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Kermanshah: Iran’s drug addiction capital?

By Rudaw 23/6/2018
Drug addicts at a shelter south of Tehran, Iran, Feb. 3, 2015. File photo: Ebrahim Noroozi / AP
Drug addicts at a shelter south of Tehran, Iran, Feb. 3, 2015. File photo: Ebrahim Noroozi / AP
ERBIL, Kurdistan Region – Iran’s Kurdish province of Kermanshah has one of the highest rates of drug addiction in the country, according to government officials.

“90,000 people are addicted to a type of drug, requiring a comprehensive plan to tackle this challenge,” Ali Shamshiri, head of the Drug Control Organization of Kermanshah Province, told IRNA news agency on Thursday.

“In Kermanshah Province, about 200 places related to producing and distributing addictive drugs have been closed during the last year,” Shamshiri added.

In 2017 Iran’s Drug Control Organization (DGO) estimated around 2.8 million people out of a population of 80 million regularly use drugs, up from 1.3 million in 2011.

Iran’s neighbor Afghanistan has long been the world’s leading producer of opium, responsible for roughly 90 percent of global output. Iran’s southeastern most province, Sistan and Baluchestan, has a long land border with Afghanistan, making it a key gateway for drug smuggling.

The United Nations Office on Drugs and Crime (UNODC) reports up to 60 percent of Afghanistan’s opium is smuggled across Iran’s border.

Iranian border provinces like Khuzestan, Kermanshah, and Sistan and Baluchestan, have much higher rates of drug use largely because they are transit sites for smugglers. 

Kermanshah is among nine Iranian provinces with particularly high rates of drug addiction.

“Economically Kermanshah has not developed and it does not have major factories, so unemployment and poverty is high. Moreover, the Iranian officials have not provided enough law enforcement forces and medical centers to tackle drug problem in Kermanshah,” Naser Simayi, a psychologist and drugs expert from Koya University, told Rudaw.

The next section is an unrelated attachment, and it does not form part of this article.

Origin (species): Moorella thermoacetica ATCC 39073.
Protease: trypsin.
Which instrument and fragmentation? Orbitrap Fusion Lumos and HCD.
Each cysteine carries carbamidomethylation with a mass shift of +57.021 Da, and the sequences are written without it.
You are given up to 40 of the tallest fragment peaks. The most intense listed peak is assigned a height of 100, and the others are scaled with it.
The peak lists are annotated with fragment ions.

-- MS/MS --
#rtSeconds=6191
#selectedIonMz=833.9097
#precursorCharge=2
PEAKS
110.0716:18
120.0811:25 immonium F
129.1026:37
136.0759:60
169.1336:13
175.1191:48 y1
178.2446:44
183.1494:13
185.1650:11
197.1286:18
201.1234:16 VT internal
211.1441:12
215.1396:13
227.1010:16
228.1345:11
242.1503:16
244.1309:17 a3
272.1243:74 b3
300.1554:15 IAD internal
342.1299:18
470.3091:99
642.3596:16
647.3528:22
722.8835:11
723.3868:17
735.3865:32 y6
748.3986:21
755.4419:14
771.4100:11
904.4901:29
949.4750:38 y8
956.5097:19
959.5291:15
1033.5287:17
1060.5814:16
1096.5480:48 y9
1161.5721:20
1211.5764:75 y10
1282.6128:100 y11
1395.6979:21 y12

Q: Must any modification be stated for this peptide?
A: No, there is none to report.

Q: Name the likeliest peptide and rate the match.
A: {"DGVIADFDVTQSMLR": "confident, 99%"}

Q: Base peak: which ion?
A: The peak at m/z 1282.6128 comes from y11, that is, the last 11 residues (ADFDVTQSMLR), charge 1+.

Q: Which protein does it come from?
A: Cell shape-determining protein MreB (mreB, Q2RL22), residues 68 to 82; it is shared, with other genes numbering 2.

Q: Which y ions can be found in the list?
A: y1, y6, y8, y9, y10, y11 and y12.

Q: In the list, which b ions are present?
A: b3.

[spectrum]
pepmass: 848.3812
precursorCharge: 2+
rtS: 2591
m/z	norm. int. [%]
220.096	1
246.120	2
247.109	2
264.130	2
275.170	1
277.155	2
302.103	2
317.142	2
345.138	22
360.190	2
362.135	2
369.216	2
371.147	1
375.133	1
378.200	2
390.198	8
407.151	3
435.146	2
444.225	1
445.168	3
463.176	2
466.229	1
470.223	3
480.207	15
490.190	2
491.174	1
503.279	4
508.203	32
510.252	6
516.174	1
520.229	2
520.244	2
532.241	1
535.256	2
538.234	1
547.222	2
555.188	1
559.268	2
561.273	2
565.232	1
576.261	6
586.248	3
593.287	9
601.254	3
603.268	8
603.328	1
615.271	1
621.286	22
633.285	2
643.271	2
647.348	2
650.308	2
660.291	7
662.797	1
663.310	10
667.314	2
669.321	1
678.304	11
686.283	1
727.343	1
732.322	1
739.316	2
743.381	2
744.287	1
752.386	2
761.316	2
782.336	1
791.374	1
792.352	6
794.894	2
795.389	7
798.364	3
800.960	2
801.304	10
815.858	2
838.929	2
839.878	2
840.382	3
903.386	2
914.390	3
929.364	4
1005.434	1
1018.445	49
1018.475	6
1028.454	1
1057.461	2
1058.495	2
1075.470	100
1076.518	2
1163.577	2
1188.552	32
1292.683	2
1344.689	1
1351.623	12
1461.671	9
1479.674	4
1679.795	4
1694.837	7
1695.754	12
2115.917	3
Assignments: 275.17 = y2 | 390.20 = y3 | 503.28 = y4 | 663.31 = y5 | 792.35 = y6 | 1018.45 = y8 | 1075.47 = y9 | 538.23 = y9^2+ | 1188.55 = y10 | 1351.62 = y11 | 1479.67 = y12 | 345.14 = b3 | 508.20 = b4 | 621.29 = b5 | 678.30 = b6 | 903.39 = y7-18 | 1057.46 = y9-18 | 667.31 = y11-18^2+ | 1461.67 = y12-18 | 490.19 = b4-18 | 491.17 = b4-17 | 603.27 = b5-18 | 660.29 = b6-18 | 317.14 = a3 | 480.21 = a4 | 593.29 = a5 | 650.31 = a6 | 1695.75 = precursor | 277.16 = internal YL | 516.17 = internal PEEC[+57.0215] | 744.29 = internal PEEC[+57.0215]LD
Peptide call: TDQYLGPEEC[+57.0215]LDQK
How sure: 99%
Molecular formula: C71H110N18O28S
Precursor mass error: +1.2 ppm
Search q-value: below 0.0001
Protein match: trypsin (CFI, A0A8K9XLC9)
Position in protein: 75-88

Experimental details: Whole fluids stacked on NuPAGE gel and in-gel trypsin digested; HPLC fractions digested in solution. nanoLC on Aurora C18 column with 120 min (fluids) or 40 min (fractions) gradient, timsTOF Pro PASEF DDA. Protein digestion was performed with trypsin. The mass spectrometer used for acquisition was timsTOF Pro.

According to Omid Qaderi, the head of Kermanshah Healthcare Center, 75 percent of addicts consume opium while 12 percent use marijuana.

“Now there are 19 drug treatment centers [in Kermanshah]. But, based on the province’s two million-strong population, we need 30 centers,” Qaderi said.

“There is only one center for the mandatory quitting of drugs in Kermanshah with 150 beds, but they want to open another center of 400 beds with all the equipment,” he added.

Kermanshah Province has tried several initiatives to tackle drug addiction. People who overcome their addiction can receive loans from government banks and help finding work. The healthcare center of the province will provide a loan of $5,869 to businesses that hire a recovering addict.

The province has also tried to promote sports centers to dissuade young people from taking up drugs.

Addiction is associated with an increase in other social and economic problems. The UNODC reported that out of 20,000 Iranians with HIV/AIDS, more than 60 percent were infected by sharing contaminated needles. 

Medical costs and mitigating the effects of unemployment have placed further strain on an already struggling economy. 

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